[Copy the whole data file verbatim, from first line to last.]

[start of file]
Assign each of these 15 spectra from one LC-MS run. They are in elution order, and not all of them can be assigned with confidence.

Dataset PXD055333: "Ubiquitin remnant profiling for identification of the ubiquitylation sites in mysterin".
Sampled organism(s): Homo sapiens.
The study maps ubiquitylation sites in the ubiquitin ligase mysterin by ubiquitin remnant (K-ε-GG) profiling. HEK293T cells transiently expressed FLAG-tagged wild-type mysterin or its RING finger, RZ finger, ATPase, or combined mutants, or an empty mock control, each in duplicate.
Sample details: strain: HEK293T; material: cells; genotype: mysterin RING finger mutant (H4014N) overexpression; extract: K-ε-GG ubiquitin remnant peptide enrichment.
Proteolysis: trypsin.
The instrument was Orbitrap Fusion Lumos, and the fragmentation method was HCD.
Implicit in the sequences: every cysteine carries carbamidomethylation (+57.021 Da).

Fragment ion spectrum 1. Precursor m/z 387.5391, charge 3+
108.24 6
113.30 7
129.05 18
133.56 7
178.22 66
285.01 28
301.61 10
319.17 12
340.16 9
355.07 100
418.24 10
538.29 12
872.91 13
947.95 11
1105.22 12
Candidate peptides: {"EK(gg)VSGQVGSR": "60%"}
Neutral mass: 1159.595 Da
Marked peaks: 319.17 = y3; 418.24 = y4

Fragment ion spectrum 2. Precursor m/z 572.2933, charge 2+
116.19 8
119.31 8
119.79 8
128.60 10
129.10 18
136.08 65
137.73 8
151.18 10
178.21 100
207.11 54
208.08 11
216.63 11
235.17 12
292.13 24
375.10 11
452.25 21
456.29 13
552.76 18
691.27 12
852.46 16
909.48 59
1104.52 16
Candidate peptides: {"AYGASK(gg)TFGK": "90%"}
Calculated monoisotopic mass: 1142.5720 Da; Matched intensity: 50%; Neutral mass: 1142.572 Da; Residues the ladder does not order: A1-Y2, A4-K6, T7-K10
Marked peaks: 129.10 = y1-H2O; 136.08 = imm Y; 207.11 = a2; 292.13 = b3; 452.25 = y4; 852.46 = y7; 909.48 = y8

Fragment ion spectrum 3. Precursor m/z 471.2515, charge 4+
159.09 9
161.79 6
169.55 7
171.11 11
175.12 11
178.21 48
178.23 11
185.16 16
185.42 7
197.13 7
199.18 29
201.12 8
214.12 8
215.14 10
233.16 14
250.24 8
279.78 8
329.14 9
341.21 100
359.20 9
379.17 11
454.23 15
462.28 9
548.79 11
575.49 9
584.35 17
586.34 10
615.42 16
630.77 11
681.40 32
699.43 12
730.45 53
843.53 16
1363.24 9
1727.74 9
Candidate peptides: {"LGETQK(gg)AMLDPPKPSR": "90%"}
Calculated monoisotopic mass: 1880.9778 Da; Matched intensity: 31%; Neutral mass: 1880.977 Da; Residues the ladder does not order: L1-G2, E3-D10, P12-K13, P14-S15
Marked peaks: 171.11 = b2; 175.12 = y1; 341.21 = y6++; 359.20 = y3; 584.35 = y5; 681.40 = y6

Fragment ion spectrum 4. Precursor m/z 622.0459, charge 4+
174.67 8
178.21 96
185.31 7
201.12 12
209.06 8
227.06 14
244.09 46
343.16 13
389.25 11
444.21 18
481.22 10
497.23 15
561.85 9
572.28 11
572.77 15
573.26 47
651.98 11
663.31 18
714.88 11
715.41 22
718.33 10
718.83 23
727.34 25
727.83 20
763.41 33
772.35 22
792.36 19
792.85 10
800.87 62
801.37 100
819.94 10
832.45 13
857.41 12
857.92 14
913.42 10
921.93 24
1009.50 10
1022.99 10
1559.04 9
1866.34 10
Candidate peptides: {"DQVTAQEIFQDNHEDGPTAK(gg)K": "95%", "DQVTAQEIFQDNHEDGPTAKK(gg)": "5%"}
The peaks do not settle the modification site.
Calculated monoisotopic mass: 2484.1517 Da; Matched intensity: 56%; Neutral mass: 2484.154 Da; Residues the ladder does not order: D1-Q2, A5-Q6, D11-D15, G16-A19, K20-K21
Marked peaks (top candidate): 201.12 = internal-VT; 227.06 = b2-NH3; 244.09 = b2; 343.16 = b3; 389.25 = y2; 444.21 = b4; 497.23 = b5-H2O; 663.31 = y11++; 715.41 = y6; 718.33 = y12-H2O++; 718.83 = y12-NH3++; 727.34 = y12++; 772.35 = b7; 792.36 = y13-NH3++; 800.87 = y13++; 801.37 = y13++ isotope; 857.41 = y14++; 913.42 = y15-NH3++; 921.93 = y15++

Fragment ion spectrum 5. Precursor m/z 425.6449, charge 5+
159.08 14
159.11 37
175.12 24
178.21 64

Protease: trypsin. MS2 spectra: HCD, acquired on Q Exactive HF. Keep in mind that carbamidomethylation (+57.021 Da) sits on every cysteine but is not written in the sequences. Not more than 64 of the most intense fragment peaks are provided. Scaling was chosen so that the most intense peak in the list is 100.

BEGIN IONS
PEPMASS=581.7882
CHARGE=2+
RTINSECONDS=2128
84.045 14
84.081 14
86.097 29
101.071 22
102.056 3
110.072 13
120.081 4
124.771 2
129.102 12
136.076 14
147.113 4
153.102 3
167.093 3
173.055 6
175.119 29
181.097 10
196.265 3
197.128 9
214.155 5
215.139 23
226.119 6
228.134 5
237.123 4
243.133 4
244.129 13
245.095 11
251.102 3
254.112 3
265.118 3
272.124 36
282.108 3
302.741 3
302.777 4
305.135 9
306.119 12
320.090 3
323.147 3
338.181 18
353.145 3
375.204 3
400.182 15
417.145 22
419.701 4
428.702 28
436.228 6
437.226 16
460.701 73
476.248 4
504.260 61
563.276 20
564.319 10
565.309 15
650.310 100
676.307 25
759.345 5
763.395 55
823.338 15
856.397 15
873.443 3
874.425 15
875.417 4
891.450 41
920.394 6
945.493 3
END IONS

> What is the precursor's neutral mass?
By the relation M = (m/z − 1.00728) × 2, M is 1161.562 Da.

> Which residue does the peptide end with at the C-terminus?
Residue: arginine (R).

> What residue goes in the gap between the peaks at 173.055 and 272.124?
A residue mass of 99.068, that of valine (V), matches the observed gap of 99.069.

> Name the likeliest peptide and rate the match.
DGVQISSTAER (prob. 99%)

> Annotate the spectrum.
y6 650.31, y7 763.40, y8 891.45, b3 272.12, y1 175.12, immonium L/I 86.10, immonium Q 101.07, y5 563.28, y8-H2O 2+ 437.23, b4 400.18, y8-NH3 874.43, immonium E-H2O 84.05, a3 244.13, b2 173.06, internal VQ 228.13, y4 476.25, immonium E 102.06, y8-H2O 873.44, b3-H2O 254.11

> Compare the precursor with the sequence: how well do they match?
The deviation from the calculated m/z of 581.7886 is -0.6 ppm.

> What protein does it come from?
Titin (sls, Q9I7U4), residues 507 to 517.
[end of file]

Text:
Assign each of these 15 spectra from one LC-MS run. They are in elution order, and not all of them can be assigned with confidence.

Dataset PXD055333: "Ubiquitin remnant profiling for identification of the ubiquitylation sites in mysterin".
Sampled organism(s): Homo sapiens.
The study maps ubiquitylation sites in the ubiquitin ligase mysterin by ubiquitin remnant (K-ε-GG) profiling. HEK293T cells transiently expressed FLAG-tagged wild-type mysterin or its RING finger, RZ finger, ATPase, or combined mutants, or an empty mock control, each in duplicate.
Sample details: strain: HEK293T; material: cells; genotype: mysterin RING finger mutant (H4014N) overexpression; extract: K-ε-GG ubiquitin remnant peptide enrichment.
Proteolysis: trypsin.
The instrument was Orbitrap Fusion Lumos, and the fragmentation method was HCD.
Implicit in the sequences: every cysteine carries carbamidomethylation (+57.021 Da).

Fragment ion spectrum 1. Precursor m/z 387.5391, charge 3+
108.24 6
113.30 7
129.05 18
133.56 7
178.22 66
285.01 28
301.61 10
319.17 12
340.16 9
355.07 100
418.24 10
538.29 12
872.91 13
947.95 11
1105.22 12
Candidate peptides: {"EK(gg)VSGQVGSR": "60%"}
Neutral mass: 1159.595 Da
Marked peaks: 319.17 = y3; 418.24 = y4

Fragment ion spectrum 2. Precursor m/z 572.2933, charge 2+
116.19 8
119.31 8
119.79 8
128.60 10
129.10 18
136.08 65
137.73 8
151.18 10
178.21 100
207.11 54
208.08 11
216.63 11
235.17 12
292.13 24
375.10 11
452.25 21
456.29 13
552.76 18
691.27 12
852.46 16
909.48 59
1104.52 16
Candidate peptides: {"AYGASK(gg)TFGK": "90%"}
Calculated monoisotopic mass: 1142.5720 Da; Matched intensity: 50%; Neutral mass: 1142.572 Da; Residues the ladder does not order: A1-Y2, A4-K6, T7-K10
Marked peaks: 129.10 = y1-H2O; 136.08 = imm Y; 207.11 = a2; 292.13 = b3; 452.25 = y4; 852.46 = y7; 909.48 = y8

Fragment ion spectrum 3. Precursor m/z 471.2515, charge 4+
159.09 9
161.79 6
169.55 7
171.11 11
175.12 11
178.21 48
178.23 11
185.16 16
185.42 7
197.13 7
199.18 29
201.12 8
214.12 8
215.14 10
233.16 14
250.24 8
279.78 8
329.14 9
341.21 100
359.20 9
379.17 11
454.23 15
462.28 9
548.79 11
575.49 9
584.35 17
586.34 10
615.42 16
630.77 11
681.40 32
699.43 12
730.45 53
843.53 16
1363.24 9
1727.74 9
Candidate peptides: {"LGETQK(gg)AMLDPPKPSR": "90%"}
Calculated monoisotopic mass: 1880.9778 Da; Matched intensity: 31%; Neutral mass: 1880.977 Da; Residues the ladder does not order: L1-G2, E3-D10, P12-K13, P14-S15
Marked peaks: 171.11 = b2; 175.12 = y1; 341.21 = y6++; 359.20 = y3; 584.35 = y5; 681.40 = y6

Fragment ion spectrum 4. Precursor m/z 622.0459, charge 4+
174.67 8
178.21 96
185.31 7
201.12 12
209.06 8
227.06 14
244.09 46
343.16 13
389.25 11
444.21 18
481.22 10
497.23 15
561.85 9
572.28 11
572.77 15
573.26 47
651.98 11
663.31 18
714.88 11
715.41 22
718.33 10
718.83 23
727.34 25
727.83 20
763.41 33
772.35 22
792.36 19
792.85 10
800.87 62
801.37 100
819.94 10
832.45 13
857.41 12
857.92 14
913.42 10
921.93 24
1009.50 10
1022.99 10
1559.04 9
1866.34 10
Candidate peptides: {"DQVTAQEIFQDNHEDGPTAK(gg)K": "95%", "DQVTAQEIFQDNHEDGPTAKK(gg)": "5%"}
The peaks do not settle the modification site.
Calculated monoisotopic mass: 2484.1517 Da; Matched intensity: 56%; Neutral mass: 2484.154 Da; Residues the ladder does not order: D1-Q2, A5-Q6, D11-D15, G16-A19, K20-K21
Marked peaks (top candidate): 201.12 = internal-VT; 227.06 = b2-NH3; 244.09 = b2; 343.16 = b3; 389.25 = y2; 444.21 = b4; 497.23 = b5-H2O; 663.31 = y11++; 715.41 = y6; 718.33 = y12-H2O++; 718.83 = y12-NH3++; 727.34 = y12++; 772.35 = b7; 792.36 = y13-NH3++; 800.87 = y13++; 801.37 = y13++ isotope; 857.41 = y14++; 913.42 = y15-NH3++; 921.93 = y15++

Fragment ion spectrum 5. Precursor m/z 425.6449, charge 5+
159.08 14
159.11 37
175.12 24
178.21 64

Protease: trypsin. MS2 spectra: HCD, acquired on Q Exactive HF. Keep in mind that carbamidomethylation (+57.021 Da) sits on every cysteine but is not written in the sequences. Not more than 64 of the most intense fragment peaks are provided. Scaling was chosen so that the most intense peak in the list is 100.

BEGIN IONS
PEPMASS=581.7882
CHARGE=2+
RTINSECONDS=2128
84.045 14
84.081 14
86.097 29
101.071 22
102.056 3
110.072 13
120.081 4
124.771 2
129.102 12
136.076 14
147.113 4
153.102 3
167.093 3
173.055 6
175.119 29
181.097 10
196.265 3
197.128 9
214.155 5
215.139 23
226.119 6
228.134 5
237.123 4
243.133 4
244.129 13
245.095 11
251.102 3
254.112 3
265.118 3
272.124 36
282.108 3
302.741 3
302.777 4
305.135 9
306.119 12
320.090 3
323.147 3
338.181 18
353.145 3
375.204 3
400.182 15
417.145 22
419.701 4
428.702 28
436.228 6
437.226 16
460.701 73
476.248 4
504.260 61
563.276 20
564.319 10
565.309 15
650.310 100
676.307 25
759.345 5
763.395 55
823.338 15
856.397 15
873.443 3
874.425 15
875.417 4
891.450 41
920.394 6
945.493 3
END IONS

> What is the precursor's neutral mass?
By the relation M = (m/z − 1.00728) × 2, M is 1161.562 Da.

> Which residue does the peptide end with at the C-terminus?
Residue: arginine (R).

> What residue goes in the gap between the peaks at 173.055 and 272.124?
A residue mass of 99.068, that of valine (V), matches the observed gap of 99.069.

> Name the likeliest peptide and rate the match.
DGVQISSTAER (prob. 99%)

> Annotate the spectrum.
y6 650.31, y7 763.40, y8 891.45, b3 272.12, y1 175.12, immonium L/I 86.10, immonium Q 101.07, y5 563.28, y8-H2O 2+ 437.23, b4 400.18, y8-NH3 874.43, immonium E-H2O 84.05, a3 244.13, b2 173.06, internal VQ 228.13, y4 476.25, immonium E 102.06, y8-H2O 873.44, b3-H2O 254.11

> Compare the precursor with the sequence: how well do they match?
The deviation from the calculated m/z of 581.7886 is -0.6 ppm.

> What protein does it come from?
Titin (sls, Q9I7U4), residues 507 to 517.